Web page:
The Schools (Tsung) of Chinese Buddhism are an intricate subject of little practical importance, for observers agree that at the present day all salient differences of doctrine and practice have been obliterated, although the older monasteries may present variations in details and honour their own line of teachers. A particular Bodhisattva may be singled out for reverence in one locality or some religious observance may be specially enjoined, but there is little aggressiveness or self assertion among the sects, even if they are conscious of having a definite name: they each tolerate the deities, rites and books of all and pay attention to as many items as leisure and inertia permit. There is no clear distinction between Mahayana and Hinayana.
The main division is of course into Lamaism on one side and all remaining sects on the other. Apart from this we find a record of ten schools which deserve notice for various reasons. Some, though obscure in modern China, have flourished after transportation to Japan: some, such as the T'ien-t'ai, are a memorial of a brilliant epoch: some represent doctrines which, if not now held by separate bodies, at least indicate different tendencies, such as magical ceremonies, mystical contemplation, or faith in Amitabha.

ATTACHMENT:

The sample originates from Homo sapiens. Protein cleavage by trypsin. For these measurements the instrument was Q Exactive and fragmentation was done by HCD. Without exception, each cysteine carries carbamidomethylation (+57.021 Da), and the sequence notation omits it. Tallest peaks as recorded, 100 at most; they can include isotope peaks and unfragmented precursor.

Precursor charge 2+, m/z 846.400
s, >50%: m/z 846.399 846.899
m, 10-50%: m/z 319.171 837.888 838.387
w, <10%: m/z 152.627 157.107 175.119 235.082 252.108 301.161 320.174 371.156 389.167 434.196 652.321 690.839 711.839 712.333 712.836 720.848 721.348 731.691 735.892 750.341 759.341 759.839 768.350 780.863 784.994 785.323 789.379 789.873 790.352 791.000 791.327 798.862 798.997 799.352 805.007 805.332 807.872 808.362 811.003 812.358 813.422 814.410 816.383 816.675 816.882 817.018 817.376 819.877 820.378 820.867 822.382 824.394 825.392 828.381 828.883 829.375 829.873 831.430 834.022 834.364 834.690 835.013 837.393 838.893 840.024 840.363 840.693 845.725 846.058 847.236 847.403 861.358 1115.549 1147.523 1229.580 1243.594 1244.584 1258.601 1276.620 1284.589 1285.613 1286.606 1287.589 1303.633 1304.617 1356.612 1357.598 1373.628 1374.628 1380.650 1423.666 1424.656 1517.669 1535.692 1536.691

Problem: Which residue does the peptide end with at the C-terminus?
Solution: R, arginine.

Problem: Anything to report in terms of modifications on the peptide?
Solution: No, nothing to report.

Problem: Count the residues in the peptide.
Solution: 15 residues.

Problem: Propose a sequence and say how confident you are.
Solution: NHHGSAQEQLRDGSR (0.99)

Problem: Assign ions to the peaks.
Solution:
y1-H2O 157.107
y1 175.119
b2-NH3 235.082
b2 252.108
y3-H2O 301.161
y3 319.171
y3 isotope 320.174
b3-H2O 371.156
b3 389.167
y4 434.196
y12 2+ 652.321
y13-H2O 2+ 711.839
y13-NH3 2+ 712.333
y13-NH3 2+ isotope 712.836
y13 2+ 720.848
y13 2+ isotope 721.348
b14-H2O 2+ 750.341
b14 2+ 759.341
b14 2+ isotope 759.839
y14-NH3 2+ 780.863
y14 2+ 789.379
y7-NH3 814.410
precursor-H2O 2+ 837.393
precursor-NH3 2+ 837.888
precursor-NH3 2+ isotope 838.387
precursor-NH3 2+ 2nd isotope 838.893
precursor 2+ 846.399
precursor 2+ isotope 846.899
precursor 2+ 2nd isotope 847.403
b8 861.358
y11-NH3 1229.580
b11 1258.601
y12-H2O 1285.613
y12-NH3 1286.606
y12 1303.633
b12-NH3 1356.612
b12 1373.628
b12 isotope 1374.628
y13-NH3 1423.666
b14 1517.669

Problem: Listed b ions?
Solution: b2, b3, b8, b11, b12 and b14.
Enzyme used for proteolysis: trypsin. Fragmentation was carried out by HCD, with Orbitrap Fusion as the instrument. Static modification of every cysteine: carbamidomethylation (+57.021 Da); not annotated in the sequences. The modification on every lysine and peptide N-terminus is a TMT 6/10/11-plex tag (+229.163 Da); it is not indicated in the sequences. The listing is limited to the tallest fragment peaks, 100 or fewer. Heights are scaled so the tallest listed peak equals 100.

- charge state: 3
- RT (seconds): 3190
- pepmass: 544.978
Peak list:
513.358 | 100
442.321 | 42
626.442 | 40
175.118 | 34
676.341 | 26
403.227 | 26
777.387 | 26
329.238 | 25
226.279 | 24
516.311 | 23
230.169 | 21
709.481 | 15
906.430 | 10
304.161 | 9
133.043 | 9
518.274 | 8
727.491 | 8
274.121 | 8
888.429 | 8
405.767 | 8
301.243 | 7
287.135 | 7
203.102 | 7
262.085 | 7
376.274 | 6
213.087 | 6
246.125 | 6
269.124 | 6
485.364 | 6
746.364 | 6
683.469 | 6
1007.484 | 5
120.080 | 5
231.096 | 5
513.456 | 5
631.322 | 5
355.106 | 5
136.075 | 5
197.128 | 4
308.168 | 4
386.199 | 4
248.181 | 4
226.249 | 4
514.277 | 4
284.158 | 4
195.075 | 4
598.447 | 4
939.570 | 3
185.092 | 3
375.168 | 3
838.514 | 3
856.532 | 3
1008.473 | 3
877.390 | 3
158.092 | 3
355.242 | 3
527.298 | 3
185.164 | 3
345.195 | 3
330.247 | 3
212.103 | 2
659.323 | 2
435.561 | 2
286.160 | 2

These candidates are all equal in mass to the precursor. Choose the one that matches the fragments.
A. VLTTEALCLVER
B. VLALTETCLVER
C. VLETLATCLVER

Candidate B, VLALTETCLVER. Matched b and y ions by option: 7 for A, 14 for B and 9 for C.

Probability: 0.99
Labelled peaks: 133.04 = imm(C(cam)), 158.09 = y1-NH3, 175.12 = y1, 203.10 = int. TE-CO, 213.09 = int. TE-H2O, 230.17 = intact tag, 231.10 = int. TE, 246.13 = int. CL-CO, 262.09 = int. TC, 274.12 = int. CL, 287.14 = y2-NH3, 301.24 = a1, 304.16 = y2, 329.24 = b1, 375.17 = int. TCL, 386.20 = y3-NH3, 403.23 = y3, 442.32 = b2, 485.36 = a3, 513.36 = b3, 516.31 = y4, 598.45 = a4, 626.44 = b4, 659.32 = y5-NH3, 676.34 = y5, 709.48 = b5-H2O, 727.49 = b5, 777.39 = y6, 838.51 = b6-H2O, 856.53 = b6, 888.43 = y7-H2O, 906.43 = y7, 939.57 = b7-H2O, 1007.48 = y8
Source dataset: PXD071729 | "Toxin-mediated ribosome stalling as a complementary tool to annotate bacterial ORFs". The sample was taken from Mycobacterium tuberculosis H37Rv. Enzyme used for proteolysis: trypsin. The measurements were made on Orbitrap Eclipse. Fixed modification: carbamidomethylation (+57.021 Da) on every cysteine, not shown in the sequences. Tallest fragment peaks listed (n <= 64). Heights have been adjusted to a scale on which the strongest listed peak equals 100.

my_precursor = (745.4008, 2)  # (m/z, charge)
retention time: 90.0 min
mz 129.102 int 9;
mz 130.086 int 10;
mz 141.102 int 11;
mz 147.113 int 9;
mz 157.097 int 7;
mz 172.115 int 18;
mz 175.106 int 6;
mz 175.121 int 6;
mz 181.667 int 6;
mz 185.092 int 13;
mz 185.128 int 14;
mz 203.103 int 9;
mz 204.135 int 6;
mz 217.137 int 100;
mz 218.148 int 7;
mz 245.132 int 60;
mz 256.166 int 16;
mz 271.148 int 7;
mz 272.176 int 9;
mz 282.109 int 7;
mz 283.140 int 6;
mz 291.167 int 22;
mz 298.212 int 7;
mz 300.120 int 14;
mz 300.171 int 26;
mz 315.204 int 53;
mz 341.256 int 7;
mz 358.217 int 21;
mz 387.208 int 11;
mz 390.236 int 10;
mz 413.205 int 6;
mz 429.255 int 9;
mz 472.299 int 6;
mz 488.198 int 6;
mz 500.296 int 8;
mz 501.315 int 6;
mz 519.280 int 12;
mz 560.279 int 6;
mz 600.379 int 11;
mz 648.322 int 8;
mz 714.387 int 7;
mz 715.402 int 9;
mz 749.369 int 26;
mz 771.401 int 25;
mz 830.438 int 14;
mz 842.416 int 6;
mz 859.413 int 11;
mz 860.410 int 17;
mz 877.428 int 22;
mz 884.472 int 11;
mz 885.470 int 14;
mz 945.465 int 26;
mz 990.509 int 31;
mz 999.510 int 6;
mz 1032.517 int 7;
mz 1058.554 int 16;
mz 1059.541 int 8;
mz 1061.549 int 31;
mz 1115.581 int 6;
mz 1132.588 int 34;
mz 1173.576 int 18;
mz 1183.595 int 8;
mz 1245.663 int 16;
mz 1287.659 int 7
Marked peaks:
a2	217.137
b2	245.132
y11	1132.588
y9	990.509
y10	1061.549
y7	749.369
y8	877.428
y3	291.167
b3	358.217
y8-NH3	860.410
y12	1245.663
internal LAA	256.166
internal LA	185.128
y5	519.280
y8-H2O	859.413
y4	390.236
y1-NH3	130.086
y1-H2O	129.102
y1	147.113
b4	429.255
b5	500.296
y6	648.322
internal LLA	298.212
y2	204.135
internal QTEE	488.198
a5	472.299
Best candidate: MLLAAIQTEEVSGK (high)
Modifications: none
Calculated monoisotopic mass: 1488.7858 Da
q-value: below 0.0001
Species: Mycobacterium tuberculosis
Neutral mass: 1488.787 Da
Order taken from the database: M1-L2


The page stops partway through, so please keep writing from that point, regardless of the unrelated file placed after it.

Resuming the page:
The more important schools were comparatively late, for they date from the sixth and seventh centuries. For two or three hundred years the Buddhists of China were a colony of strangers, mainly occupied in making translations. By the fifth century the extent and diversity of Indian literature became apparent and Fa-Hsien went to India to ascertain which was the most correct Vinaya and to obtain copies of it. Theology was now sufficiently developed to give rise to two schools both Indian in origin and merely transported to China, known as Ch'eng-shih-tsung and San-lun-tsung.
The first is considered as Hinayanist and equivalent to the Sautrantikas. In the seventh century it passed over to Japan where it is known as Ji-jitsu-shu, but neither there nor in China had it much importance. The San-lun-tsung recognizes as three authorities (from which it takes its name) the Madhyamikasastra and Dvadasanikayasastra of Nagarjuna with the Satasastra of his pupil Deva. It is simply the school of these two doctors and represents the extreme of Mahayanism. It had some importance in Japan, where it was called San-Ron-Shu.